3. 455. ‘Ram Jam’, Black Betty (1977) This is one of those songs where I feel what it brings to the table is pretty self-evident. Lyrics to singalong to? Check. Loud guitar to enjoy? Check. Hooky drum work? Check. It is at its best when it isn’t necessarily trying too hard to do anything outside of the ordinary – the solo in the middle is good, just the move into it halts the momentum of the song in my opinion. Dumb and loud – just the way it should be. 456. ‘Born For A Purpose’, Dr. Alimantado and The Rebels (1977) Recorded in 1977, but not released on an album until 1981, this song came about when Alimantado was recovering having been run over by a bus on Boxing Day 1976 – an incident that may have been due to his deadlocks as they were frowned down upon in Jamaica. Lyrically and musically, this is a very good song. The sense of not wanting someone to determine what you do with your life made Alimantado an inspiration in the UK punk scene of all places, whilst the understated musical accompaniment rolls along, providing a percussive sound that makes you want to move your body. Alimantado’s vocals are also very good – he has a melodic delivery that is easy on the ear. 457. ‘Zombie’, Fela Kuti and Africa 70 (1977) It took a brave man in Nigeria during this time period to ridicule the military, yet that was what Fela Kuti chose to do with this twelve minute song. The backlash was ridiculous: he was beaten up, his mother was murdered, and his studio was destroyed. However, it served some purpose as it inspired rising up in other areas of Africa, such as Ghana. Kuti was a saxophonist so responsible for the jagged rhythms that carry the song, whilst it was the lyrics that were designed to make the army seem foolish. The biggest affront was that some of this mocking came from women as the backing singers chanted ‘Zombie’. This isn’t really my jam at all, but I can definitely see why it is here and it isn’t a bad tune by any means. 458. ‘Wuthering Heights’, Kate Bush (1977) Influenced by: A Really Good Time • Roxy Music (1974) Influence on: Silent All These Years • Tori Amos (1991) Covered by: Pat Benatar (1980) • White Flag (1992) • Angra (1993) • James Reyne (2000) • The Puppini Sisters (2006) • Hayley Westenra (2006) The book makes the point I was going to make immediately – this is as eye opening or startling as any Sex Pistols or the other groundbreaking acts that came about in this year, but in a very different way of course. Bush was only nineteen when she released this song and became the first British female to top the chart with a self-penned song. The real hook is her high pitched wail, which apparently was her trying to embody the role of the book heroine, a book that she didn’t even particularly care for. This feels over the top in all the best ways and is a hard song for me personally not to enjoy. 459. ‘Uptown Ranking’, Althea and Donna (1977) There is a swagger throughout this song that makes it hard not to enjoy. Streetwise patois adds to that feeling of ‘cool’ that emanates from every moment of the tune. It was rare – based on this list at least – to have lyrics from women that prominently featured them talking themselves up in some fashion, or showing off about how they looked and what they wore. This appealed to enough people to go to number 1 in the UK which is the least it deserved. 460. ‘I Feel Love’, Donna Summer (1977) A controversial song as it took disco away from its African-American soul and funk roots, this was one of the first noteworthy tunes that had a completely synthesised backing track. This feels like the perfect amalgamation of a musical world that were still enthralled by disco but had just had bands like Kraftwerk rock up to the party. Whether people liked the removal of the human element to the backing track, it is hard to argue that the synthesised melodies don’t create a pulsating and busy background which Summer’s clear vocals laid on top. Making up the ‘Future’ section of her album ‘I Remember Yesterday’, Summer was pretty much spot on as we headed into the 80s.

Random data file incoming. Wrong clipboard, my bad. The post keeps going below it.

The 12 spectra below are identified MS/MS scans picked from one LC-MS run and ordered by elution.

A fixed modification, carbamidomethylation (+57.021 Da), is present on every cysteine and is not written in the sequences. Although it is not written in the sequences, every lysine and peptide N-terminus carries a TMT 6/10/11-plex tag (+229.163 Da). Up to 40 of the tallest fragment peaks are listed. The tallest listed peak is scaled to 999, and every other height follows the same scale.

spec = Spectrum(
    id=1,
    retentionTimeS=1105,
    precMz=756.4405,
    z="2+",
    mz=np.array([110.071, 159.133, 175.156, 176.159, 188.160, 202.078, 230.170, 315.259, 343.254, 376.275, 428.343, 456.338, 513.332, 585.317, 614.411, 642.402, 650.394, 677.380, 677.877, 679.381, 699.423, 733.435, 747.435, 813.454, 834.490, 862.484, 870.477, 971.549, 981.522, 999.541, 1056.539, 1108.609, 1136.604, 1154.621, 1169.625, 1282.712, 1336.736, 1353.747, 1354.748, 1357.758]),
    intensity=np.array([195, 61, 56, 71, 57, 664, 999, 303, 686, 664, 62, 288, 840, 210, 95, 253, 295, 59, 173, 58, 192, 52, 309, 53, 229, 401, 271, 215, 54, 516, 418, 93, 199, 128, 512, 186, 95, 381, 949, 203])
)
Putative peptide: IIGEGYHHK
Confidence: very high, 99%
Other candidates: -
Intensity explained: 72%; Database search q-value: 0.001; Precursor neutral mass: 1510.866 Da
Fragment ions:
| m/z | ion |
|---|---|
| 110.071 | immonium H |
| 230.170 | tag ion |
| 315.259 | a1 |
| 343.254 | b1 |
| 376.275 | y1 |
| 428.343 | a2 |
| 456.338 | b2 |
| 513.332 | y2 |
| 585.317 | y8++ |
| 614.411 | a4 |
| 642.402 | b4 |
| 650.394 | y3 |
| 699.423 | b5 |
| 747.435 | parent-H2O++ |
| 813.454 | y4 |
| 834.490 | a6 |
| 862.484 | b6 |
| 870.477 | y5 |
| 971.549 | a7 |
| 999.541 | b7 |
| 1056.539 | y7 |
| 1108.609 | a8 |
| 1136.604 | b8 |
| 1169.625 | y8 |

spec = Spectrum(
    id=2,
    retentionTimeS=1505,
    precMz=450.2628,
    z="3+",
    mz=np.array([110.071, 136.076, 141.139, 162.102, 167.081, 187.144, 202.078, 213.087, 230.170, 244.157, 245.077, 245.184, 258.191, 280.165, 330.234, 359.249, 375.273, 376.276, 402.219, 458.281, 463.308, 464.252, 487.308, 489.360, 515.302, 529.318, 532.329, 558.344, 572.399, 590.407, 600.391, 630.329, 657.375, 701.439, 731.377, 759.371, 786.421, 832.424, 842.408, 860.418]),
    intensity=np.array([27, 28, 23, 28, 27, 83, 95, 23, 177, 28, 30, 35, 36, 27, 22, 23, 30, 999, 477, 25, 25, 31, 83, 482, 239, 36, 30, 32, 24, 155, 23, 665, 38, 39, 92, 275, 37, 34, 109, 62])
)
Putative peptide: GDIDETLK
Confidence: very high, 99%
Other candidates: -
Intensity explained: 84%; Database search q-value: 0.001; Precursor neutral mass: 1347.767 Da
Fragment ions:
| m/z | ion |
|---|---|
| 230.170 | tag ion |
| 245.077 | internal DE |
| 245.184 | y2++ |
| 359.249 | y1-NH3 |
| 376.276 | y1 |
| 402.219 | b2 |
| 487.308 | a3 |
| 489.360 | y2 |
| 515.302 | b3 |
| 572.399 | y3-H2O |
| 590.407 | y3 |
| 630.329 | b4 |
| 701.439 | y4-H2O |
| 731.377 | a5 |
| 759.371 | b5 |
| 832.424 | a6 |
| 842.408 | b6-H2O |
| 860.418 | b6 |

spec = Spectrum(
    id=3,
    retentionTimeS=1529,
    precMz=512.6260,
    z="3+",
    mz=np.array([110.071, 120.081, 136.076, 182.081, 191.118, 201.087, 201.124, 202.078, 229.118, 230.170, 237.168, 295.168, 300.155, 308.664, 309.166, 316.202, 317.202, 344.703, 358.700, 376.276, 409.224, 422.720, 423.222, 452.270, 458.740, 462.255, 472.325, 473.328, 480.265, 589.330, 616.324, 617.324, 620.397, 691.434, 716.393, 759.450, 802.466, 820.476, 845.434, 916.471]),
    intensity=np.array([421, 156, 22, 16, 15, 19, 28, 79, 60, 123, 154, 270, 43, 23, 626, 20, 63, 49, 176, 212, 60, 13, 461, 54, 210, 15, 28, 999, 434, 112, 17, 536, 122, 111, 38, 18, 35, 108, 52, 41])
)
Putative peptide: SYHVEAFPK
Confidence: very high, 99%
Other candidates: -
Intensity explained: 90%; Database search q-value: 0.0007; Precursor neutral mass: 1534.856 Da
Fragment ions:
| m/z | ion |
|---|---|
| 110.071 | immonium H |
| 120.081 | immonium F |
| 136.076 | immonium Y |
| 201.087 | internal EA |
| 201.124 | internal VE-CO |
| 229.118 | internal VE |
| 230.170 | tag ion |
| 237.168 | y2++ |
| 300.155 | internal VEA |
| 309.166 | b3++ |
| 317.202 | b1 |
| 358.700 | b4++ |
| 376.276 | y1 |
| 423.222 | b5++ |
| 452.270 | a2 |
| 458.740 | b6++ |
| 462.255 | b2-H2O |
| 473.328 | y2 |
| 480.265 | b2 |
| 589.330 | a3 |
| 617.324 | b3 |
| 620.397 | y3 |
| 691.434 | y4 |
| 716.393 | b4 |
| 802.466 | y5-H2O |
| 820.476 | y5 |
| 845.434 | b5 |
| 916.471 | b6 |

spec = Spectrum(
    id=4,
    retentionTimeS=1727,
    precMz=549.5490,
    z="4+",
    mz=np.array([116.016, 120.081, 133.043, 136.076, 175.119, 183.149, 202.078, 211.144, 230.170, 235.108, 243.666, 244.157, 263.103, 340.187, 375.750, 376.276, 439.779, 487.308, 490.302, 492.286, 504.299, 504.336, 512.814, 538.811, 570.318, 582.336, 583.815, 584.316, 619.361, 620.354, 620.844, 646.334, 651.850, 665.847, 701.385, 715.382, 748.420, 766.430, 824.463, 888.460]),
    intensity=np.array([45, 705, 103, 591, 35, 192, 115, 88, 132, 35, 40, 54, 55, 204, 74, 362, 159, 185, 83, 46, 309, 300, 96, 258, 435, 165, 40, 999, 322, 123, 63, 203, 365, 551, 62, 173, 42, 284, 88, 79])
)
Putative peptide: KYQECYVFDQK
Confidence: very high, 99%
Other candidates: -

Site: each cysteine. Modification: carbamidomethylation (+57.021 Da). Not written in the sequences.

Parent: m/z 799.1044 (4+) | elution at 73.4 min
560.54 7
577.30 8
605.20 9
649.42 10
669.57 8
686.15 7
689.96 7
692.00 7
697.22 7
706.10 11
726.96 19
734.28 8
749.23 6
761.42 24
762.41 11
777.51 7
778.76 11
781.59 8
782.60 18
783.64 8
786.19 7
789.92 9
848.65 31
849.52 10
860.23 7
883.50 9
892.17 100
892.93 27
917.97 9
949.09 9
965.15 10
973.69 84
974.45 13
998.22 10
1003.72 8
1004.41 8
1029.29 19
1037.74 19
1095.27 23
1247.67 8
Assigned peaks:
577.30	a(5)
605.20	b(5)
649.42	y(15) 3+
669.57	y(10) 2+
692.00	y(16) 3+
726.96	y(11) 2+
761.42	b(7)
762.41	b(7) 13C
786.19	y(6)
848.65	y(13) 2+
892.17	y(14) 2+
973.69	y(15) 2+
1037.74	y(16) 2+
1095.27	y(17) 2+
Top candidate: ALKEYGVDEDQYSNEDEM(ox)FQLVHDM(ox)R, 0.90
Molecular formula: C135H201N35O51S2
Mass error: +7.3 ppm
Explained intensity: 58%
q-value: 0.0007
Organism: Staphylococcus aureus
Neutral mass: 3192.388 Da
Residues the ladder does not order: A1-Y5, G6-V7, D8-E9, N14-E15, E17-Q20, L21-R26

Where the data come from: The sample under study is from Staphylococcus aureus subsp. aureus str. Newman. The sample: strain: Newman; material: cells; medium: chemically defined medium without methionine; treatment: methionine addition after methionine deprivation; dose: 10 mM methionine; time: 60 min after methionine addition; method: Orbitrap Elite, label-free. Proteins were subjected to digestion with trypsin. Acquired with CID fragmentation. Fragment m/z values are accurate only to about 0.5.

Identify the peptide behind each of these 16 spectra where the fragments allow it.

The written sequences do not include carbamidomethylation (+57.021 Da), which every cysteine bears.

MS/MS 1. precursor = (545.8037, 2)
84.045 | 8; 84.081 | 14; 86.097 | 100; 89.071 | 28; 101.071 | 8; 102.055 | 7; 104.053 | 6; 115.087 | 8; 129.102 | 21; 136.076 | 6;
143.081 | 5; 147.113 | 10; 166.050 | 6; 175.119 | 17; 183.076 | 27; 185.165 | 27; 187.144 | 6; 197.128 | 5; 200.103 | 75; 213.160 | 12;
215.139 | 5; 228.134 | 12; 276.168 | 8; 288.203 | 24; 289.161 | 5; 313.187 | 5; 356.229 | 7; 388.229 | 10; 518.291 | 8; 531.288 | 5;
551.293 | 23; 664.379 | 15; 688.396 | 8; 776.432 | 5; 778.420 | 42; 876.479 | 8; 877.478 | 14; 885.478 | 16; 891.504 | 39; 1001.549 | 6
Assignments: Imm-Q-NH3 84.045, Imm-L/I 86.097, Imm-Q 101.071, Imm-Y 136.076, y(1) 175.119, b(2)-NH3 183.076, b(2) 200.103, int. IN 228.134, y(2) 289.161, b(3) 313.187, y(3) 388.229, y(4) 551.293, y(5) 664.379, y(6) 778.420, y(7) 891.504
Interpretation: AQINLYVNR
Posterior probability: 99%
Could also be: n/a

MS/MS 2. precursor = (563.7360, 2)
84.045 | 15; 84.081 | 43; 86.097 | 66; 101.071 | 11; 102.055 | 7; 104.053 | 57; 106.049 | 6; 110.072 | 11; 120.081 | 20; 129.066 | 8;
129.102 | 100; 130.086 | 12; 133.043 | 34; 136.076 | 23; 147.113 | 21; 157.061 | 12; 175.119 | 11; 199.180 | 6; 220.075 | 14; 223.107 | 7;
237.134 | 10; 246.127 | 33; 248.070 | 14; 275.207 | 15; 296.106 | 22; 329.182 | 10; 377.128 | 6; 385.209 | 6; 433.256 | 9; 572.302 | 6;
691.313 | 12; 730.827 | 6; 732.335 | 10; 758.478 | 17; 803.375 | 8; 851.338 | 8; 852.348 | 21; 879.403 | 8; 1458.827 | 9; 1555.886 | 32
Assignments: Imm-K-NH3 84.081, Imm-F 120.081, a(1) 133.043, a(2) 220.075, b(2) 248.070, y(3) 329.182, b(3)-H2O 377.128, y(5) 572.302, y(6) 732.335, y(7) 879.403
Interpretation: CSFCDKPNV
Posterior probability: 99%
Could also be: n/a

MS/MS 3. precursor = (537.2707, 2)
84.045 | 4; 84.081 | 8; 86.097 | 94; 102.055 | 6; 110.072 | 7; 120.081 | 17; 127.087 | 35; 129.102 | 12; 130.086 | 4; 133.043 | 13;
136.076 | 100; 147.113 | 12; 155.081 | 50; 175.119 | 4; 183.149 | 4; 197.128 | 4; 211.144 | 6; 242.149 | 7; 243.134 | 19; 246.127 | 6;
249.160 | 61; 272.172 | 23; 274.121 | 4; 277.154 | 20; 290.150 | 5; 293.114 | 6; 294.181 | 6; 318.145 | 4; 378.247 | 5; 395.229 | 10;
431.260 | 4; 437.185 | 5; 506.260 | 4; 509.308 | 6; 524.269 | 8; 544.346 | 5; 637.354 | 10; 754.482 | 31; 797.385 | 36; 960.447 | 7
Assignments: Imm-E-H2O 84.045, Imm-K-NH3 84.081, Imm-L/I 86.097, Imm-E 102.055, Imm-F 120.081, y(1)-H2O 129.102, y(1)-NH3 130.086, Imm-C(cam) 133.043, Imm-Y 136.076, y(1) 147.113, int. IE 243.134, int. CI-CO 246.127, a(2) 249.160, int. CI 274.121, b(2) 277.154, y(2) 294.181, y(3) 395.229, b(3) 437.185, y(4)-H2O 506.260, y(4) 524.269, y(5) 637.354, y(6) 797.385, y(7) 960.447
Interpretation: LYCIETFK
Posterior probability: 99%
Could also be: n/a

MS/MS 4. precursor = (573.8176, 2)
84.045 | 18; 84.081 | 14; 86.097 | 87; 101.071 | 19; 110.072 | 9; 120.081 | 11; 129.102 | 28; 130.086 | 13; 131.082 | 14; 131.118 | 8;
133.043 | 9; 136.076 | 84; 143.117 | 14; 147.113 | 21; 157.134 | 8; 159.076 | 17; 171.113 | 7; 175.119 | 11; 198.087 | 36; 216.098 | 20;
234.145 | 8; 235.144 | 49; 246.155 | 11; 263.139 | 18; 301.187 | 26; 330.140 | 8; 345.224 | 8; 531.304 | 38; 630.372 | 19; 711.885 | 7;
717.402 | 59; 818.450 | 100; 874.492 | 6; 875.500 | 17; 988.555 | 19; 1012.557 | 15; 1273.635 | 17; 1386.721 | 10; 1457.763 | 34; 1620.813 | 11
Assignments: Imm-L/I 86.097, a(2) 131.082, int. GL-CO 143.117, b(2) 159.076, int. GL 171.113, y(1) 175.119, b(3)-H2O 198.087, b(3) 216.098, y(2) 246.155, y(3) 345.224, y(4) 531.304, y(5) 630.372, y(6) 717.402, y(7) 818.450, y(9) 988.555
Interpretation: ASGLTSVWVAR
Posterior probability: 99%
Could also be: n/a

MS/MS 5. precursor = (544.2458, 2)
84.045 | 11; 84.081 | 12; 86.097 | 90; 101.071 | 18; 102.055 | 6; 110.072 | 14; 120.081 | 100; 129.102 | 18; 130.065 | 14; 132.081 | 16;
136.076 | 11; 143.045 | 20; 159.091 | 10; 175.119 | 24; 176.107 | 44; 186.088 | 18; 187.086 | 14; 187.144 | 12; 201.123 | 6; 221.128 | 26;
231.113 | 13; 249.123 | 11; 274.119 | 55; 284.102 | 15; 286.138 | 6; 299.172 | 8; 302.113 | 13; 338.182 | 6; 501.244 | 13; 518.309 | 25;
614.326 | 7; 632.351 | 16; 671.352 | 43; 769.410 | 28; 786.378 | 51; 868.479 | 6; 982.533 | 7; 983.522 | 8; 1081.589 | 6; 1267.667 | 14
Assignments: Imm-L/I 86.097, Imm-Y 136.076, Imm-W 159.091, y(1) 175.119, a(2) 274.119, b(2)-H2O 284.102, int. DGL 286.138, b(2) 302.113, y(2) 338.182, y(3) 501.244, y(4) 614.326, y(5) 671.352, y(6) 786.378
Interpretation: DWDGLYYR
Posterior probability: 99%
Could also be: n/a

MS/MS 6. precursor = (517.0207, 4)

4. 452. ‘Orgasm Addict’, The Buzzcocks (1977) Influenced by: I Can’t Control Myself • The Troggs (1966) Influence on: Uncontrollable Urge • Devo (1978) Covered by: Manic Hispanic (1992) • Momus (1996) Other key tracks: Boredom (1977) • What Do I Get (1978) • Everybody’s Happy Nowadays (1979) Perhaps the strangest thematic subsection in music is that masturbation song. I hadn’t really thought too much about it, but there are quite a lot of songs about self pleasure and this is a very good example. Clocking in at just over two minutes, it is loud, raucous and very funny. Unsurprisingly, it wasn’t touched by the BBC and almost didn’t even get pressed due to its content. Still, this is a really good song irrelevant of the subject matter. In fact, as far as masturbation songs go, it is a stroke of genius and hard to beat…. I’ll see my way out. 453. ‘Holidays in the Sun’, Sex Pistols (1977) Influenced by: Chatterbox • New York Dolls (1974) Influence on: Good Times • Towers of London (2006) Covered by: The Bollock Brothers (1983) • Skid Row (1989) • Green Day (1997) • Hayseed Dixie (2007) Other key tracks: Satellite (1977) • Pretty Vacant (1977) • E.M.I. (1977) I hadn’t expected more than two Sex Pistols songs on the list and this is definitely one that I haven’t heard before. It probably sits right in the middle of the other two in terms of my enjoyment, though perhaps I should be giving The Jam the credit since the main riff was stolen from ‘In The City’. This apparently led to a duel of headbutts between Sid Vicious and Paul Weller according to the book, which probably is the most exciting thing about this song. I don’t care too much for the vocals, but the crunchy guitar tone is at least enjoyable for someone who likes their music on the heavier side from time to time. 454. ‘Peaches’, The Stranglers (1977) Another for the ‘oh yeah, THAT song’ list. I had no idea what this was just looking at the title and the band name, but was instantly aware from the opening note. It also is another song that I don’t think I’ve ever had to listen to the whole way through, with the chorus being the main hook used…I’m guessing in films, TV and advertising? I’m not sure – it seems to be the only place I can imagine hearing this. A large debate about this song is whether the lead singer uses the word ‘clitoris’ or ‘clitares’, which may or may not be a French name for a swimsuit. Either way, this is a lot more talk/singy than I’d imagined heading in, though it is all about the simple yet addictive bass line anyway. That’s what makes this song ‘work’.